Over the years the Olsons owned summer cabins in Interior Alaska, and a vacation home on Captiva Island, Fla. In their later years, B. G. and Lois made long winter visits to Molokai, Hawaii.

 B.G. was preceded in death by Lois, who passed away in 2012. He is survived by son Marc Olson, of Juneau and Merida, Mexico; daughter and son-in-law Tamara and Jeff Burton of Jupiter, Fla.; son and daughter-in-law Tim and Heidi Olson of Juneau; granddaughter Brittany Burton of Denver, Colo.; grandson Tyler Burton of Nederland, Colo.; brother and sister-in-law Richard and Beverley Olson of Sultan, Wash.; sister-in-law and brother-in-law Josephine and Robert K. Nead of Lutherville, Maryland, and many nieces and nephews.
 The Olson family may be contacted at P. O. Box 23022, Juneau, AK 99802, or by email at: This email address is being protected from spambots. You need JavaScript enabled to view it. .

August 5, 2020

A Note To Our Readers

Reopening: Phase One:


On March 30 the Daily Sitka Sentinel began taking precautions against the coronavirus, which was starting to show up in Alaska.

We closed our building to the public and four key employees started working remotely. Home delivery was suspended to protect our carriers from exposure to the virus.

Four months later, the virus is still with us and the precautions remain in effect.

In appreciation for the willingness of our subscribers to pick up their daily paper at drop-off sites, the Sentinel was free to all readers, and subscriptions were extended without charge.

As of August 1 the Sentinel is once again charging for subscriptions, but the present method of having subscribers pick up their papers at designated sites will continue.

The expiration date of all subscriptions has been extended without charge for an additional four months.

We thank our readers for their support in these uncertain times, and especially those who paid for the paper despite the free offer.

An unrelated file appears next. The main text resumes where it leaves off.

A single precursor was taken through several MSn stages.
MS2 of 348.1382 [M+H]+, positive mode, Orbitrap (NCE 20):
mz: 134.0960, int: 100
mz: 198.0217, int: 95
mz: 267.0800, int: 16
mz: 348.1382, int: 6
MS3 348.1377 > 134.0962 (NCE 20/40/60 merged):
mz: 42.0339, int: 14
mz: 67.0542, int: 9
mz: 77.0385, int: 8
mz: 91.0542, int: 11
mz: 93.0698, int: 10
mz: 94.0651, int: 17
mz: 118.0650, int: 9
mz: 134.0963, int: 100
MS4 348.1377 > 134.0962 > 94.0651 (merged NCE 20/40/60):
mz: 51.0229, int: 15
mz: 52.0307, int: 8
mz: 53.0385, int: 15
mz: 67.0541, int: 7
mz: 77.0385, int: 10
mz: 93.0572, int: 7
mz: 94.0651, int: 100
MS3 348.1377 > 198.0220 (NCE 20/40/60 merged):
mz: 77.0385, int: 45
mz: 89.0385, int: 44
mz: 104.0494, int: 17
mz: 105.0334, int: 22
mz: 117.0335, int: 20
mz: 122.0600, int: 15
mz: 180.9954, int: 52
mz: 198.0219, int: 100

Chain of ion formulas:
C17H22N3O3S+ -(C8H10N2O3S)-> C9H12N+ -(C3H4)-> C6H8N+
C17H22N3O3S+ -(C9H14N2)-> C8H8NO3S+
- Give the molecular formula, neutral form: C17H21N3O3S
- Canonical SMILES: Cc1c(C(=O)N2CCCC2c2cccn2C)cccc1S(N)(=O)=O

We look forward to the time when we can safely resume home delivery.

To check on the expiration of your subscription or to make a payment please call 747-3219. The subscription email address is This email address is being protected from spambots. You need JavaScript enabled to view it. . We also will be mailing out reminder cards.

The single copy price is again 75 cents. The news racks do not require coins to open, but we ask that the 75 cents for a non-subscription single copy sale be paid with coins in the slot.

– The Sitka Sentinel Staff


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Alaska COVID-19
At a Glance

(updated 9-21-20)

By Sentinel Staff

The state Department of Health and Social Services has posted the following update on the number of confirmed COVID-19 cases in Alaska as of 10:45 a.m. Tuesday.

New cases as of Monday: 46

Total statewide – 6,950

Total (cumulative) deaths – 45

Active cases in Sitka – 17 (7 resident; 10 non-resident) *

Recovered cases in Sitka – 41 (37 resident; 4 non-resident) *

The state says the cumulative number of cases hospitalized is 266.

To visit the Alaska DHSS Corona Response dashboard website click here.

* These numbers reflect State of Alaska data. Local cases may not immediately appear on DHSS site, or are reported on patient’s town of residence rather than Sitka’s statistics. 




September 2000

Enrollment is down by more than 100 students from last year, a decline four times greater than anticipated in the budget, Sitka School District Superintendent John Holst said today. The budget was based on an enrollment down by only 25 students.

September 1970

The borough assembly approved unanimously an ordinance authorizing expenditure of $12,000 for a redevelopment plan for the Sitka Indian Village. ... Judy Christianson, a member of the Sitka Community Action Group board of directors, has suggested that the planning be handled by a private social service organization called Habitats West.